Putinania

Russian Politics, & Personalities

Posts Tagged ‘Dmitry Kozak

United Russia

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United Russia is still in the process of holding their “primaries” in order to create their party lists for their big conference in September (as far as I can determine, this is something like National Conventions in the US, but probably not as fun).  The Moscow Times had a piece today outlining how the primaries are going, but the process is so convoluted and confusing that it is a wonder anyone follows it.  But that might be the point, to make it so confusing that people don’t want to follow it.

Anyway, it raised a few questions in my mind, not the least of which is this: if Deputy PM Igor Sechin is actually running for a seat in the Duma (which I still think is slightly shady, to say the least), does that mean he is a member of United Russia?  I know that something like 5 members of the Russian Government are registered members of United Russia, but I’ve never been able to quite pin down who those 5 (or so) people are.

  • Agriculture Minister Yelena Skrynnik (maybe);
  • Deputy PM Vyacheslav Volodin (was a member before becoming Deputy PM, and never resigned, I think);
  • MChS Minister Sergei Shoigu (supposedly a founding member);
  • Vladimir Putin (apparently still is not a member, but in charge, anyway… whatever);
  • Deputy PM Dmitry Kozak (I think);
  • Deputy PM Alexander Zhukov (actually, I am pretty sure that he is a member);
  • Sergei Sobyanin (might have been, but he doesn’t count anymore because he’s Mayor of Moscow)…

Obviously, my list is incomplete, and full of holes.

I wonder if it bothers Putin and Co that we laugh at them behind our hands (and sometimes more publicly) for the mockery they continue to make of themselves.  But how can anyone actually take them seriously?  And at this point, why do they even bother?  I know the answer, of course, legitimacy.  But how much legitimacy can you have when you act in this manner?

EDIT: Slon.ru had a piece this morning (or morning my time, anyway) on the illegality of allowing members of the Government to participate in the Putin’s Peoples Front (or ONF).  The article actually names names.  The names include the ones I named previously, and a few more that I missed:

  • Minister of Natural Resources Yuri Trutnev (who is running in the primaries, as far as I know); and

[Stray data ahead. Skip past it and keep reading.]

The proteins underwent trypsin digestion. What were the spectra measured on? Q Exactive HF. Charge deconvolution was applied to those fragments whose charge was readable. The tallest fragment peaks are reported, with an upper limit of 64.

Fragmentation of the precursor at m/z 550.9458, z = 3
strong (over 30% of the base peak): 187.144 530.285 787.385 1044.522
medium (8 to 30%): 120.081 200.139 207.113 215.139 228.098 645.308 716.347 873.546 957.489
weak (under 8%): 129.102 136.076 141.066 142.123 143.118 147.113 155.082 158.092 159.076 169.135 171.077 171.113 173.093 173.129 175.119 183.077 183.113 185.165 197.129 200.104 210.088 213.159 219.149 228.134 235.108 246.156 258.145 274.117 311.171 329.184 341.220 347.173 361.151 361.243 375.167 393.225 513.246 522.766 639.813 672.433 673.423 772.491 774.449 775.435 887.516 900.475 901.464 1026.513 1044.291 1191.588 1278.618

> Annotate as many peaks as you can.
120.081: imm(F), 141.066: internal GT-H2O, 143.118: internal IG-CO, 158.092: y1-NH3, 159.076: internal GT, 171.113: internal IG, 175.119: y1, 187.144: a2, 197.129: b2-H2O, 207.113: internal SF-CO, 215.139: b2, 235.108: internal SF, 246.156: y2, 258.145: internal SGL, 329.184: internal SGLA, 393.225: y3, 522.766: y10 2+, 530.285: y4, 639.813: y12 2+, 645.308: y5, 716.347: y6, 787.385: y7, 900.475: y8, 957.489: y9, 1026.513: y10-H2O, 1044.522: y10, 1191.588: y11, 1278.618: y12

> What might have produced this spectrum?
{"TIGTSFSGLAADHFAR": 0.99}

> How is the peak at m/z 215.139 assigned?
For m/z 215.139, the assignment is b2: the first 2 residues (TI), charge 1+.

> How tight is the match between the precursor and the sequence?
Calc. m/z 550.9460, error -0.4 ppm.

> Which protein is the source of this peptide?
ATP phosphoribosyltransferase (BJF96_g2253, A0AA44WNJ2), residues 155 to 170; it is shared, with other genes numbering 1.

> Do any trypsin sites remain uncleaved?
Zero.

• First Deputy Prime Minister Viktor Zubkov.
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Moscow and Kompromat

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We talk a lot about people having Kompromat.  But nothing ever comes of it.  If I were to pick one person who has real, serious Kompromat, I would choose Yuri Luzhkov.  I cannot really see why else Putin et al. have not done anything about Yuri.  So I am not sure that I entirely buy into this idea that Yuri could be on his way out.  Here is what Viktor Timoffev says:

There are two possible scenarios for the [Moscow] region’s future. Either the Kremlin will appoint a new governor or Moscow and the Moscow region will join as a single municipality, and the newly appointed governor will replace both Gromov and Yury Luzhkov, the legendary Moscow mayor.

This solution would clear up a lot of confusion about Moscow’s status.  And it would be easier to control what goes on in Moscow.  But I still think that Yuri is safe, for the time being.

Timoffev goes on:

Some experts assume that the Kremlin is considering first deputy-prime minister Sergey Sobyanin for the job. One of the experts, who asked for anonimity because he was not authorized to speak on this matter, stated in an interview: “Sobyanin is one of the likeliest perspective candidates for this job and it whould be excellent if he would accept it. Other possible candidates for the position would be another first deputy PM Igor Shuvalov, or deputy PM Zhukov and Kozak.”

Let’s go through this list, shall we?  First, Sergey Sobyanin.  His CV makes him the most ideal candidate. Governor of Tyumen, plus various other admin posts.  In addition his current responsibilities of overseeing the division of power among federal, regional, and municipal levels of government make him very experienced.  However, as the Power Vertical has proved, a resume does not mean anything.  I shall probably repeat this until you get sick of hearing it, but the only thing the Power Vertical requires is a warm body who is at least nominally loyal.  And if we are going on loyalty alone, the most likely candidate from this list is Zhukov.  Because Kozak has shown that he can break out, and there is no way that Putin is letting go of Igor Shuvalov.

Written by Nina Jobe

October 4, 2009 at 12:09 PM